Athletes prepare for the 12th annual Grand Haven Triathlon on Sunday

Josh VanDyke • Jul 7, 2017 at 6:15 AM

If you’re a competition-aholic, there are few challenges more daunting than participating in a triathlon race. Whether it is an Olympic triathlon or a sprint triathlon, the three-sport course challenges the human mind and body in a way that seems ludicrous to those looking on.

This year, the Mercy Health Grand Haven Triathlon event will celebrate its 12th year along the Lakeshore with an increase in participation, water temperature and difficulty.


Race director Ron Knoll expects a bump in numbers at this year’s event, which should make for an even more competitive field.

“We’re expecting 40-50 more people to be involved this year,” said Knoll on Wednesday. “I wouldn’t be surprised if we’re around the 375-380 range by Friday night. We’ve had a pretty strong showing at these events, and we’re hoping to keep growing every year.”

A big reason for that strong showing is the community that surrounds the event.

“The camaraderie within the triathlon community is amazing,” added Knoll. “Everyone is supportive of one another and we all just want to see each other succeed and finish the race. That’s what initially drew me to these events.

“Personally, I’ve done over 120 triathlons. I just really love the environment and camaraderie. In my very first half-ironman in Muncie, Indiana, I got a flat tire three miles into my bike ride portion of the race. I was distraught, and I didn’t have any spare tires on me, because I had left them in my Jeep. Luckily, it only took three people passing me for someone to stop their own race and help me out with my flat with a spare they had.

“You never see that anywhere else. I was amazed that someone would sacrifice their own time in such a competitive sport to help someone else out.”


There are four options for individual competitors for Sunday’s event:

Sprint triathlon: 500-meter swim, 12.5-mile bike ride and 5K run

Olympic triathlon: 1,500-meter swim, 25-mile bike, 10K run 

Sprint duathlon: 5K run, 12.5-mile bike ride and 5K run

Olympic duathlon: 5K run, 25-mile bike ride, 10K run

Athletes are also allowed to create relay teams.

Those interested can register online at www.grandhaventri.com until 11:59 p.m. today.

 The Tri-Cities YMCA will host in-person registration Saturday from 1-5 p.m.


The first race kicks off at 7:45 a.m. with the Olympic Triathlon, while all other races will begin at 8:15 a.m.

The transition area opens at 5:30 a.m. and closes at 7:15 a.m. The transition area is located in the grassy field at Mulligan's Hollow, adjacent to the YMCA parking lot. Athletes can pick up their race materials, timing chips, get body marked and receive final instructions from the on-site announcer during that time frame.

There is no race day registration allowed, and there will be no parking allowed in the YMCA parking lot. The Grand Haven State Park parking lot opens for athletes and spectators at 6 a.m. If you don't have an annual state park sticker or license tab, you need to purchase a one-day pass.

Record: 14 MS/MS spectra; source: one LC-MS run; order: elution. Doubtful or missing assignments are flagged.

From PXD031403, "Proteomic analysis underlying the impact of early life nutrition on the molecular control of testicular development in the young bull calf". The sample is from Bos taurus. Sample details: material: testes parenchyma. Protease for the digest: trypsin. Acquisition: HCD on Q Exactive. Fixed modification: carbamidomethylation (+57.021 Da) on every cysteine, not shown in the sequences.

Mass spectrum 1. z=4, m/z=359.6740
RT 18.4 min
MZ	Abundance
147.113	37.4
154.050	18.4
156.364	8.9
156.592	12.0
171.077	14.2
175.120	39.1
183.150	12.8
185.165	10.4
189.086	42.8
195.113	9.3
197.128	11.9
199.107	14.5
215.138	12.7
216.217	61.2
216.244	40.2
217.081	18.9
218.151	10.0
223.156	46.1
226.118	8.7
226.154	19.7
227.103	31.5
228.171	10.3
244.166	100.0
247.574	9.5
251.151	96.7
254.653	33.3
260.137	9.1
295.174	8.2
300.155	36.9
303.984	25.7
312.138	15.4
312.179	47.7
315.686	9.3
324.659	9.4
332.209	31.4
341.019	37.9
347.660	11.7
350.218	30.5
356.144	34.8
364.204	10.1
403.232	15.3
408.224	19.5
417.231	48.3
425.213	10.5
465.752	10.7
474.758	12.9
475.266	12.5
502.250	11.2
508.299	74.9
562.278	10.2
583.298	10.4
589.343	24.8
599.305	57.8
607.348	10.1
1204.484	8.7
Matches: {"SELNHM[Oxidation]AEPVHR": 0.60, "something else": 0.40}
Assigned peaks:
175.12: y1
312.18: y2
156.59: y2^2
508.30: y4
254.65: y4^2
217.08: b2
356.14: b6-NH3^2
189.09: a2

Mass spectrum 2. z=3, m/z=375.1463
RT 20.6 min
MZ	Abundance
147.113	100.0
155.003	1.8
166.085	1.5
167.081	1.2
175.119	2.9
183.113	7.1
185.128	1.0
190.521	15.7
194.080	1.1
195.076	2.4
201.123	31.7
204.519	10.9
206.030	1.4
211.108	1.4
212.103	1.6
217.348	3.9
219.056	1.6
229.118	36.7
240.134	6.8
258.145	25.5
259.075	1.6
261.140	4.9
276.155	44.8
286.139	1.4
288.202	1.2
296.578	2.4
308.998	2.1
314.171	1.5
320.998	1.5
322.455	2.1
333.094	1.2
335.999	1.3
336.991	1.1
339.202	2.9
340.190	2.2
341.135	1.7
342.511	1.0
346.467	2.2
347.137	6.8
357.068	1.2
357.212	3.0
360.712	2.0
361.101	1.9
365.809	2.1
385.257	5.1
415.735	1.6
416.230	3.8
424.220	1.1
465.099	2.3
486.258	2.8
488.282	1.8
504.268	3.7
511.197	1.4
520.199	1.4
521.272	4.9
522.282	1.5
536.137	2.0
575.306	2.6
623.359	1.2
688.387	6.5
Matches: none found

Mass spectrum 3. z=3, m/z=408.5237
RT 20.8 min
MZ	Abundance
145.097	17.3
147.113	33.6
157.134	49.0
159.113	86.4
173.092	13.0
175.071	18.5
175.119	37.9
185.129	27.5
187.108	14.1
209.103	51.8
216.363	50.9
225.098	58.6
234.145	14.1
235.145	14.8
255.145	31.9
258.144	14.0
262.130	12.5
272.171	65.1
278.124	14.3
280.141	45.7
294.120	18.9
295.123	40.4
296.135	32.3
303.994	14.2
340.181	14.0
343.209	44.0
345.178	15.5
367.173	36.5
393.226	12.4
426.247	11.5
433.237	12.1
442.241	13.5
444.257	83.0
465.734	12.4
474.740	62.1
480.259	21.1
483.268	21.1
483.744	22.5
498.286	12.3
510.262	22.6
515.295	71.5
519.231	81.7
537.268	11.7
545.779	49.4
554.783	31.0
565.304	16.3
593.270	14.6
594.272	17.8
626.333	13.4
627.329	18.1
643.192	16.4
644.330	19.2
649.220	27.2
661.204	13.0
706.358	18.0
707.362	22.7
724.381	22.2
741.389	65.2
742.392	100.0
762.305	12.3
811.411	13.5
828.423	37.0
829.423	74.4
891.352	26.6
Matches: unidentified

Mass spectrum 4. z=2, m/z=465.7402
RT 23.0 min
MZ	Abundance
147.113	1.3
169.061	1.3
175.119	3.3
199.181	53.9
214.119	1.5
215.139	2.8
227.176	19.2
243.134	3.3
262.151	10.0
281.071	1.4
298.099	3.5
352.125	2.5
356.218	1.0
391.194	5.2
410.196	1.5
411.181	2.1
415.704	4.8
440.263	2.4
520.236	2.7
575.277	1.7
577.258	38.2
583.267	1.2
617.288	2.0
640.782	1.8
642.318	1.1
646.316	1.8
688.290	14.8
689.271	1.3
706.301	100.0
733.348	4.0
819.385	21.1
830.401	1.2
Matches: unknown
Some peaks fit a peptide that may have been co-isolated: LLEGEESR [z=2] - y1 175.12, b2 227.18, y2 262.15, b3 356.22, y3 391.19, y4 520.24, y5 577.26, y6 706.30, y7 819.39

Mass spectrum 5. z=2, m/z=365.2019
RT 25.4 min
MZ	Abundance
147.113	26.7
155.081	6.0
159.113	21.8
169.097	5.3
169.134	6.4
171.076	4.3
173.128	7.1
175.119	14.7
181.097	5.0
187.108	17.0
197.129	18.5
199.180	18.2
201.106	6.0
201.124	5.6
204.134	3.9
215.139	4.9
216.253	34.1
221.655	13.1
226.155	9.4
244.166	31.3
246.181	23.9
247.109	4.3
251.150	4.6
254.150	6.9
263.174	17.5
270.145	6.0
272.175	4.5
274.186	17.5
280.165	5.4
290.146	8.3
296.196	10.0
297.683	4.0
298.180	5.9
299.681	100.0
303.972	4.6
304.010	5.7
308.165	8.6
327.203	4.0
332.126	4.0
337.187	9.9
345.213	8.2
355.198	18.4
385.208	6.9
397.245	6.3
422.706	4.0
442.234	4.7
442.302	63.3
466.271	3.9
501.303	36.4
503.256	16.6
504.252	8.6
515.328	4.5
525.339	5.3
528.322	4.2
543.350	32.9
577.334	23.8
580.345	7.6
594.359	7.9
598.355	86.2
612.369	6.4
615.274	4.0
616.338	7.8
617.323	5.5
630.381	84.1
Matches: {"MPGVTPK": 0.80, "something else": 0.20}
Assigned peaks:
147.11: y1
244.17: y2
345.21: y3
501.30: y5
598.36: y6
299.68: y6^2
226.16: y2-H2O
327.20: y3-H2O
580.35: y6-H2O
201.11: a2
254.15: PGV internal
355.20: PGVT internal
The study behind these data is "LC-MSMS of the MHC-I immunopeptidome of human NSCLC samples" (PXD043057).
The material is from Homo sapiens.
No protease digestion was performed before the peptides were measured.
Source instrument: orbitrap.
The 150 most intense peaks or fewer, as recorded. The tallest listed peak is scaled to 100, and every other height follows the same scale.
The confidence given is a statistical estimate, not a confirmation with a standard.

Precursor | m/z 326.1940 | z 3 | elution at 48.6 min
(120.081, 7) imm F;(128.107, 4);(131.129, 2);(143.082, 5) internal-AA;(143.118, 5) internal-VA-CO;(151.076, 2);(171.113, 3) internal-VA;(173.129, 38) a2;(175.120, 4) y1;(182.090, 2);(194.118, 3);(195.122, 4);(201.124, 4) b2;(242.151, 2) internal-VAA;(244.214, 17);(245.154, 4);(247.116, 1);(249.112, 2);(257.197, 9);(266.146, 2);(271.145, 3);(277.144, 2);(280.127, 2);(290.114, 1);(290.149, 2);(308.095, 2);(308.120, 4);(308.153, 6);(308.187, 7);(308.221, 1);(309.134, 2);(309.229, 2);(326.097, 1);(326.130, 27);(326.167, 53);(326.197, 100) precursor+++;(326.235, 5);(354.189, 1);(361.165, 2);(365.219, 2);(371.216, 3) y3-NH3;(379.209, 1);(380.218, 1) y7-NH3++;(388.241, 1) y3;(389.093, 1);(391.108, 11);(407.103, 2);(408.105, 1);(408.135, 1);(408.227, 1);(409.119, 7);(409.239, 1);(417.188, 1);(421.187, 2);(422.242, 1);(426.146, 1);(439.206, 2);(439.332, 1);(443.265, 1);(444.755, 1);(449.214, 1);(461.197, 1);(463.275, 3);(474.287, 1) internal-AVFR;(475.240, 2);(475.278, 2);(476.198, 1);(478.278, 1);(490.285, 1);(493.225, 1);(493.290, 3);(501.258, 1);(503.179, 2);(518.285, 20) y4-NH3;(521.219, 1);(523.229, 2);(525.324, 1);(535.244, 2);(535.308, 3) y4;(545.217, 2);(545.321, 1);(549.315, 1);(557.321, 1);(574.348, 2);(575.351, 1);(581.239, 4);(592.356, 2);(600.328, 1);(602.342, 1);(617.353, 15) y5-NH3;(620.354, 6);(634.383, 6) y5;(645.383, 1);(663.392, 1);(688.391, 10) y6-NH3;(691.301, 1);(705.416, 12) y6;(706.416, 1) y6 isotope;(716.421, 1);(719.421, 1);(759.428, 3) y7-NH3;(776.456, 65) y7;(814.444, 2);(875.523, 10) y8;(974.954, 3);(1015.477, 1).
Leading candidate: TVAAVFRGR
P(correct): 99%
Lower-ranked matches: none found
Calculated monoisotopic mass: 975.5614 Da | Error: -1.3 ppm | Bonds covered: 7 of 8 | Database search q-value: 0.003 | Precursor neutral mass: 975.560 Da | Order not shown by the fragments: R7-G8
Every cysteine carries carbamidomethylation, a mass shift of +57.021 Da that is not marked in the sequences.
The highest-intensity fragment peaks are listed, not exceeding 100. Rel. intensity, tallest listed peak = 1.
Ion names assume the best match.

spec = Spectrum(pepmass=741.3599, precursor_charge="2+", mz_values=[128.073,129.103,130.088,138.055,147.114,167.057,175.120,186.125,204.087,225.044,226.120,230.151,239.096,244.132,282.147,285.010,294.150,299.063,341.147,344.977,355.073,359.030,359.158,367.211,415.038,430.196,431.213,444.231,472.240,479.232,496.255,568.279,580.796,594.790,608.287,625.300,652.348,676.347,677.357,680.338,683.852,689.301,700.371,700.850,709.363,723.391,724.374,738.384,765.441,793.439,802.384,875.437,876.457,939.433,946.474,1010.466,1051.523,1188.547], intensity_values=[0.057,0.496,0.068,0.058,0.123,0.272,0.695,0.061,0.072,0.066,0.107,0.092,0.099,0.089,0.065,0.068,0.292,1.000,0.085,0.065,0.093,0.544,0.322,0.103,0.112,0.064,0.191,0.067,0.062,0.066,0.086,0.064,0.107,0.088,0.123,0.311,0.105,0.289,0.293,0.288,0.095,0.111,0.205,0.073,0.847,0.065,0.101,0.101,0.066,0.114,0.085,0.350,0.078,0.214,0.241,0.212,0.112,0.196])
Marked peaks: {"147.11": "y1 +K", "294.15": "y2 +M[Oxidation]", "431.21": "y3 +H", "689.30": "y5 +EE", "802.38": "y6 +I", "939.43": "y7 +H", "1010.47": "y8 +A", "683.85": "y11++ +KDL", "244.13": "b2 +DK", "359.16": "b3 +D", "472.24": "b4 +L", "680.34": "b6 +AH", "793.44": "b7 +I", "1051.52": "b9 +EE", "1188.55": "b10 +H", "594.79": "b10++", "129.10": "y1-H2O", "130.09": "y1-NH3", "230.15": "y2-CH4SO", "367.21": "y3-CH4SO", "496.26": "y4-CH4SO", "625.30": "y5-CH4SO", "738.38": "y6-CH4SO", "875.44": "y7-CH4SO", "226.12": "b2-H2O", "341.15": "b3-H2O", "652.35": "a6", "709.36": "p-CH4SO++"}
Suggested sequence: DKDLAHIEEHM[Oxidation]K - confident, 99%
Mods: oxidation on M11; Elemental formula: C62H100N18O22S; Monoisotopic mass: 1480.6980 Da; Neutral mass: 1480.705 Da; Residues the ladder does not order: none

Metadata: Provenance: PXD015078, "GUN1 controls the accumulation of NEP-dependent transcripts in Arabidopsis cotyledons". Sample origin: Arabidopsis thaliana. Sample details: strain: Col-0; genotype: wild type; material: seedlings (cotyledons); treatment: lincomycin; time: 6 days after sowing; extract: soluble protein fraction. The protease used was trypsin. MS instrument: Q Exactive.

Last year’s event featured unforgivingly chilly waters in Lake Michigan, which made the initial leg of the races even more brutal for the participants.

That won’t be a problem this year, as warm weather has created friendly waters for the swimming portion of Sunday’s races.

“I usually take a water temperature read at 2:30 a.m., 4:30 a.m. and 5:30 a.m. just to prepare for what the race time temperature will be. So far, the water temperatures haven’t dipped below 60 this week, so we’re really happy with that.”


Due to construction and traffic concerns, elements of Sunday’s races have been changed.

The swim will still start at the beach, with participants entering Lake Michigan, and swimming parallel with the shoreline in approximately 6- to 10-feet-deep water. Once exiting the water, the participants run a half-mile on the boardwalk to the transition area at the Tri-Cities YMCA.

That’s when the changes come into play.

“The run and bike courses have changed,” Knoll continued. “Bikes are now going to go straight out of the backside of the YMCA, instead of down Harbor Drive. They will now be turning on Sherman and Howard, and then jumping onto Sheldon Road. There were too many issues with Sunday beach traffic the last few years, and we want to avoid that if possible.

“The runners will be going straight out of Y Drive to avoid any crossover traffic between the bikers and runners. We’ve also swapped the transition area around to make that process a little smoother.”


The triathlon and duathlon is a massive undertaking, utilizing more than 200 volunteers to make it a reality.

More volunteers are needed to help monitor the run and bike courses. Duties will involve standing at barricaded intersections, making sure cars are aware of racers and cheering racers on.

Those interested can contact Lisa Highstreet via text/call at 616-502-1242, or email her at [email protected]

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